When a Phish Catches a Shark
October 31, 2017
It happens - and if it hasn’t happened to you it probably will.
I wanted to share a recent experience with you all hoping it will reinforce the diligence required in email communication. Because again, if you haven’t been phished, you will be. And you need to know what to look out for!
I recently got an email from one of our executives inviting me to a party at his house. A toga party no less…should have been my first clue! This guy doesn’t do togas.
But I thought it was nice to be invited and responded by asking what the occasion was.
Minutes later I thought to myself – that was really weird. Not his style at all... I checked back on the email and of course, there it was. A change in our standard email domain. I’d been phished…
Now it wouldn’t be much of a story if that was the end of it.
Later that day, I was emailing some of our sales team and when I typed this executive’s name to cc him, the first email associated with it came up. You guessed it - the phishing email address.
So of course, the ‘phisherman’ was included on my internal email which outlined some forecasting details for one of our sales teams.
It could have been worse – no confidential customer information or personal data was shared. It was really an unfortunate series of events including me not clearing my outlook cache after I realized the issue with the initial communication.
Phishing is a serious offense that is categorized as fraudulent activity across a digital, virtual or electronic setting. Typically, someone masquerades as a credible source in order to entice you to perform a certain action – click a URL, open an attachment etc. That didn’t happen in this case, but the experience raised a few eyebrows internally and caused us to look at our own practices - ensuring we practice what we preach each and every day.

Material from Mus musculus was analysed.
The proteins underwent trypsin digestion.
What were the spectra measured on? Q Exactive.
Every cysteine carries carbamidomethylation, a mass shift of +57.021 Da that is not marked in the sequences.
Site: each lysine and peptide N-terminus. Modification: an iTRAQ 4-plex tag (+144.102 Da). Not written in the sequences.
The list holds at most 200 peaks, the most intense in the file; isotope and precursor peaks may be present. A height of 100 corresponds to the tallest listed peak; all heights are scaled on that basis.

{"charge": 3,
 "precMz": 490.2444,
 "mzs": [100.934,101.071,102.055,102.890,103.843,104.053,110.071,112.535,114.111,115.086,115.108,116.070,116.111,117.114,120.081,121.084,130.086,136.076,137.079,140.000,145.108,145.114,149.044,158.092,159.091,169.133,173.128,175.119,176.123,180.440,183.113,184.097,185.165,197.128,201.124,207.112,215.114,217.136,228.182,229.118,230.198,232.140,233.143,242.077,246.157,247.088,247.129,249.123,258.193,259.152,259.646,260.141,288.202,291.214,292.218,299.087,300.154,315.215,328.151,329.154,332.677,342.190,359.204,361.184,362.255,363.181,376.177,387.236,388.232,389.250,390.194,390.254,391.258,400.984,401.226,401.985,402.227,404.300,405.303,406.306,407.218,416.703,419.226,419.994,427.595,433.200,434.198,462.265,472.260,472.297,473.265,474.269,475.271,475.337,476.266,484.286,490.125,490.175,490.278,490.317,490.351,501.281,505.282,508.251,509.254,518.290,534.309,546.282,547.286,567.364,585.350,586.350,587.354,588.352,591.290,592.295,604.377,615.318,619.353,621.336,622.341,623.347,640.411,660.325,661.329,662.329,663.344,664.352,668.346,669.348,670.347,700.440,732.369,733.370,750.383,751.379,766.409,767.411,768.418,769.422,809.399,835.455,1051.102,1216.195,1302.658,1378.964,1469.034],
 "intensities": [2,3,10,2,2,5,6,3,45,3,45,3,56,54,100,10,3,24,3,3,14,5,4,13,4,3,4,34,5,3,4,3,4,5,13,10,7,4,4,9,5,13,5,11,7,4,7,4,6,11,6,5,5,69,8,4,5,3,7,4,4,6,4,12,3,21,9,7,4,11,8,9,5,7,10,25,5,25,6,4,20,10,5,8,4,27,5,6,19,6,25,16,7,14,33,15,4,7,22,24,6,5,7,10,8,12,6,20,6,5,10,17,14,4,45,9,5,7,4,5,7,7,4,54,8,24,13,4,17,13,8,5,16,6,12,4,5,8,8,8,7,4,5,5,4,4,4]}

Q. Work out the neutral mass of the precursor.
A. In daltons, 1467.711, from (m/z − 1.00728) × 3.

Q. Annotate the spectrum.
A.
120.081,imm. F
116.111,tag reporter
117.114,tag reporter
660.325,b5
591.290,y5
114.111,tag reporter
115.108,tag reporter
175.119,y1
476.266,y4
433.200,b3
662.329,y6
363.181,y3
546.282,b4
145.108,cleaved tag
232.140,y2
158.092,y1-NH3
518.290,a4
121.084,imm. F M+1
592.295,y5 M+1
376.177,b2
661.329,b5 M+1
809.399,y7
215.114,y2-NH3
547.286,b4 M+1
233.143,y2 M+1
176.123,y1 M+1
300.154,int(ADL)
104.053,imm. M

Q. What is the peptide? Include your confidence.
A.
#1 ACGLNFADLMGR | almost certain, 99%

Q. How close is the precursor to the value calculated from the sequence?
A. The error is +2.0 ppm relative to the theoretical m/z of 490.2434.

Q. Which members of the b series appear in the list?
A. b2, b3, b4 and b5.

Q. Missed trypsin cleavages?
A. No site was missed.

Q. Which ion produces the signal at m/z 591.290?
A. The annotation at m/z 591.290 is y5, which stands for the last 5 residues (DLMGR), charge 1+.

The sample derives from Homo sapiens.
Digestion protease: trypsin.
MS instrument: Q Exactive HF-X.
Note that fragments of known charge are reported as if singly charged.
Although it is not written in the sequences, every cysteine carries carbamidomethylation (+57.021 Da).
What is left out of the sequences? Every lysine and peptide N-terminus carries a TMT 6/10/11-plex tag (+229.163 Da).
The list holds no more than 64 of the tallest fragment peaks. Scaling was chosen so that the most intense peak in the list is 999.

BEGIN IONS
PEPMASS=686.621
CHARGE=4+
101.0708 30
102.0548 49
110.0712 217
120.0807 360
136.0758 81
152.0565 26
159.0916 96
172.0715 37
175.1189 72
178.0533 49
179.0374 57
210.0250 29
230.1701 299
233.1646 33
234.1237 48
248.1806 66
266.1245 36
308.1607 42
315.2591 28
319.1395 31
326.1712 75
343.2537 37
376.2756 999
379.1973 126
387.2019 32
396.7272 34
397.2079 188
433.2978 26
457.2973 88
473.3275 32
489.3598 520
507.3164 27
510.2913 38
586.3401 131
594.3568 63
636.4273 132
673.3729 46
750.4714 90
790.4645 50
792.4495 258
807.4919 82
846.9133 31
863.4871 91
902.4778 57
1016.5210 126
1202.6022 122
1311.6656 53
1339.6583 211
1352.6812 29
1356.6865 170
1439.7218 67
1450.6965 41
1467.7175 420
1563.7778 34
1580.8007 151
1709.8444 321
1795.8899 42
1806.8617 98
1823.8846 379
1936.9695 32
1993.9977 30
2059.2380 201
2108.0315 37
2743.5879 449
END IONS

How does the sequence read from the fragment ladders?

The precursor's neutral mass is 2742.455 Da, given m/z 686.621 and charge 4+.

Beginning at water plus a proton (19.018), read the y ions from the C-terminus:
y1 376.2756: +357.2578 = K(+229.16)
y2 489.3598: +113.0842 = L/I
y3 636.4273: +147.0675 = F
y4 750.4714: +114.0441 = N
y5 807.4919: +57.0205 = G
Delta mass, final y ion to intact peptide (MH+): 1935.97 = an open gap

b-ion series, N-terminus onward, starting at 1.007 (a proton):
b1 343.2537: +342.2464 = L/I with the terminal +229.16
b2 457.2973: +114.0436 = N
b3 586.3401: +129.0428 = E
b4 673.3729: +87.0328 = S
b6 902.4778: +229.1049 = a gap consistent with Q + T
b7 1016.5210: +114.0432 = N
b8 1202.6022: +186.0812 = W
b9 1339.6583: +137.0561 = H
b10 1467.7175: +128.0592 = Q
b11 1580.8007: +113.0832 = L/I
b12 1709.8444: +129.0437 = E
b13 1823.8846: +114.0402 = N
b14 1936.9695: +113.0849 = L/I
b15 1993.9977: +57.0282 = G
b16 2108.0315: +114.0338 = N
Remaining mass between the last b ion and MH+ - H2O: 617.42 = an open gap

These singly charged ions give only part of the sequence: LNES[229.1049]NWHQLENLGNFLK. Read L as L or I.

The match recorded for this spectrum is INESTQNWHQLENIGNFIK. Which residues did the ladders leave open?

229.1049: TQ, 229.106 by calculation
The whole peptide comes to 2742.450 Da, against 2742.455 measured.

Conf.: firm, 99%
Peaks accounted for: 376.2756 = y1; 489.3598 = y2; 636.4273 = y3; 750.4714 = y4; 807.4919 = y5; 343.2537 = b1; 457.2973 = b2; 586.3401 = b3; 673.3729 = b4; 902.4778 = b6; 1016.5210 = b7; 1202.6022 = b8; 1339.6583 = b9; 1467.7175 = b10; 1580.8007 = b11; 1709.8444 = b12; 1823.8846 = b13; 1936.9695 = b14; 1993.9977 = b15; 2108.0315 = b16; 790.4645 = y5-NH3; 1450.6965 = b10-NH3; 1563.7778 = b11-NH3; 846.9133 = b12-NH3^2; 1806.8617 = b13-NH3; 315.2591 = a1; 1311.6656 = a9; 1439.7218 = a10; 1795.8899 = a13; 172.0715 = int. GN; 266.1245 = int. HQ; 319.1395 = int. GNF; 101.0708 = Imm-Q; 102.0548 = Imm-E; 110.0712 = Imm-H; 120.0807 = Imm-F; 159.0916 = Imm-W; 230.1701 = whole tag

And so I share this story - because it’s an important reminder to all my team members, and the greater enterprise community that you aren’t immune and you can never be too careful. There are so many risks with email communication and often phishing risks come down to the weakest link - the human element!
You’ve got to make sure you cover the basics:
How to spot a phishing email:
- Sender’s email address: Watch out for email addresses that you don’t recognize, or aren’t consistent with what you’d normally expect, even if you recognize the sender’s name
- “Reply to:” email address: Beware when this email is different from the sender’s email
- Links: Always hover over a link to see if the destination is the same as how it’s displayed when typed out. If you don’t recognize the link destination, don’t click!
- Poor grammar and punctuation in the email body
- Phishing emails often urge you to take action immediately to avoid grave consequences
- Proceed with caution if you are asked to provide account information or log in to a fake site that is designed to mimic a real site
- Be wary when there are attachments in an email that you must download to view very important information
- Attachments: as a rule, never open any attachment from email addresses you don’t recognize or companies you’re unfamiliar with
The best way to mitigate the risks associated with phishing is to educate and train your employees on how to spot malicious emails.
Some easy ways businesses can prevent falling victim to these scams are:
- Network administrators should block all attachments from being automatically downloaded onto corporate devices
- Whitelist acceptable file extensions as this list will be smaller and easier to manage
- Beware of being emotionally exploited by hackers for natural disaster or terror attack relief funds as they take advantage of people’s goodwill and use phishing emails to ask for ‘donations’
- Include “external” as a flag on any communication exiting the corporate domain as a reminder for your team that an external contact is included on the email
- Conduct random internal phishing tests for your employees to test how likely they are to fall for phishing scams
The Department of Homeland Security (DHS) recognizes October as National Cybersecurity Awareness Month (NCSAM) and Herjavec Group is a proud champion of this initiative.
As the month comes to a close, I wanted to share this experience with you in hopes that that we can continue this cyber conversation on a more consistent basis so that this heightened level of awareness around cyber risks is maintained each and every day.
Slow down, be diligent and be careful - the cyber waters are choppy out there!!
To your success,
Robert Herjavec, Founder & CEO